Saturday, December 10, 2011

Sell By Date

There is a reason that manufacturers put sell by and use by dates on food.

If you eat it past that date, you will die. 

It's really very simple, and it's a rule I strictly adhere to. After my weekly shopping trip, I go through the fridge and throw out anything that has gone past its date. Once a month, I go through and really get crazy, finding any errant pickles or salad dressings that may have been missed in the weekly purge. With a family of five, there isn't much that doesn't get used unless it's been lost behind leftovers, or was a suspect purchase to begin with.

(Not once has the Husband consumed more than one of a six pack of V-8s, despite claiming to "absolutely love them!")

I also hate wasting food, so if I see something is coming up on a use by date, I do everything I can to make sure it gets eaten. I currently have two days to eat 3 quarts of Greek yogurt. The rare exception is cheese - I will absolutely not eat or serve cheese that looks even slightly fuzzy. I was a victim of my mother 'just cut off the green! It's perfectly fine!' and the thought of moldy cheese is a grossness surpassed only by cheese that has gotten wet.

I would rather shoot fireworks off out of my asshole than eat wet cheese. 

Unfortunately, I've passed this peculiarity on to Katie, who was asking "What's the date on that?" to just about everything I pulled out of the fridge by the time she was five. She is a pathological milk-sniffer, and will no doubt grow into one of those annoying women who pull all the milk out of the dairy case to get to the one in the very back with the latest date on it.

Not that I do that.

My fear of expired goods extends to non-food items, as well, and especially medication. There is not a vitamin, aspirin, eye drop or stool softener that is safe from my scrutiny.

"I swear we had some Neosporin in here." the Husband said.
"Yeah, it expired." I sighed. "Sorry."
"Neosporin expires? Are you sure?"
"Of course it expires! Everything expires."
"Fine, I'll just put a Band Aid on it. Where are they?"
"Oh, they expired."
"Band Aids DO NOT expire!"
"Umm, yes? They do? The adhesive breaks down and they don't perform as well."
"Seriously? This cut is going to get infected and they'll have to amputate it, all because the Neosporin and Band Aids were 'expired'. I hope you remember that when I'm walking around with 9 fingers and I'm unable to pick my dirty clothes up off the floor and always put the toilet seat down, like I do now." *
"Well, I guess we could whip up some penicillin, I just tossed some moldy cheese in the trash..."

*This is where you realize the conversation is a total fabrication.


  1. I was baking with my daughter this afternoon: "Mom, this milk smells like blue cheese." The date on it is just a general guideline in my book.
    Wet cheese, however... guh.

  2. Husbands eXpire too, especially when bandaids are lacking. The organic chemist math guy in me gets suspicious of product eXpiration dates that happen to be eXactly a year in the future, adjusting for the manufacturing time and delivery. Exponential growth and decay calculations are interesting. My favorite thing that I learned in Differential Equations was that tricky time math equation you see on CSI-NCIS teleBision where they measure the liver temperature and knowing the ambient temperature, are able to determine TOD. Spooky.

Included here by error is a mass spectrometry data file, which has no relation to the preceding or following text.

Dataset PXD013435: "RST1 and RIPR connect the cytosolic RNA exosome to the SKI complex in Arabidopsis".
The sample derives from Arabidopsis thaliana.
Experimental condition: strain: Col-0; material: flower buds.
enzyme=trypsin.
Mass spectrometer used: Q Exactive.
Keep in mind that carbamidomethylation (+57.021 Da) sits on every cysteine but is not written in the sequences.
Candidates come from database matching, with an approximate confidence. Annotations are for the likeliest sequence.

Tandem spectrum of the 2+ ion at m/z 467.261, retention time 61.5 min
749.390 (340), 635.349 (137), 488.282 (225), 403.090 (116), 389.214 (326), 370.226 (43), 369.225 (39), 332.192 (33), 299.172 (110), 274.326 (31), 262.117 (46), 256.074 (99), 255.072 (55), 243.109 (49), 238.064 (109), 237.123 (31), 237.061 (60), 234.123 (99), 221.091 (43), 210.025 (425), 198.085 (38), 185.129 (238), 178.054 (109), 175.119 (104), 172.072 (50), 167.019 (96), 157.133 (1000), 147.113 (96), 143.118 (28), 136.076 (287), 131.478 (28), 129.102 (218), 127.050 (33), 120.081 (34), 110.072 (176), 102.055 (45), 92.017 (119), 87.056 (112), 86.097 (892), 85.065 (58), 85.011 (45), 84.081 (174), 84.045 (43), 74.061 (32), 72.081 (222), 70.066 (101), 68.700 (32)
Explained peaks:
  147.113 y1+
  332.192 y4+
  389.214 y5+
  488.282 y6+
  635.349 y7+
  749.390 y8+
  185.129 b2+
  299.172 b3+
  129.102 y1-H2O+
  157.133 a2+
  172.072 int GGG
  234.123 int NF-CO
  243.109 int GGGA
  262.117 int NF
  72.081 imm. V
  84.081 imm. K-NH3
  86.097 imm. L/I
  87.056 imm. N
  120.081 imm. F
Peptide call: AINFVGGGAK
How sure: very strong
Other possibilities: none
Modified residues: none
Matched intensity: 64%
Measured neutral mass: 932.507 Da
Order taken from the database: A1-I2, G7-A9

3. In 2006, my then boss called me and asked how long I thought home-canned sloppy joe sauce would be safe to eat. I asked her what the canning date was and she said, "1993."

    I immediately hung up and called a Haz Mat team.

  4. Those dates are on there to make people throw things away that last forever and buy more- kind of like how light bulbs are made to break so that they can sell more.

  5. In the ever-wise words of Steven Wright - how do you know when sour cream is bad? My mom LOVES to empty out her cupboards to me but I've learned to examine the contents of the bag after the first time when she gave me items with expiration dates in the 90's. I'll admit that I still rely on the old sniff test for some suspect items but I'm with you on pushing the limits on expiration dates.

    Not sure if you'll be able to access this but my bestie has the BEST pix of cleaning out her mom's cupboards and the dates she found..

  6. kelly,

    Once again: you are me. I take this expiration date fetish a step further and examine all the things in my mother's fridge when I am visiting. However, she will NOT allow me to throw anything away, so it is just for my general knowledge. When I go visit her, I eat out. A lot.

    As for the part of your story with the * where I realize it is a complete fabrication-- no. I realized it was a complete fabrication on the second line where you said "sorry" to your husband. If you did in fact actually utter the word "sorry," then it was clearly code for "Why don't you go to the store and buy us some current Neosporin and Band-Aids yourself, what do I look like-- a doctor's office?"

    ps--tell your husband that extra finger is overrated and he can totally get by fine with just 9.

  7. I agree with JRose, a lot of expiration dates are stupid. There are expiration dates on bottles of water, cans that actually last more than 10 years, etc. etc. Even dairy is fine after the "use-by" date if it smells / tastes OK. And a trick I love with eggs is if they float in water, they are bad, but if they sink, they are good, regardless of expiration date.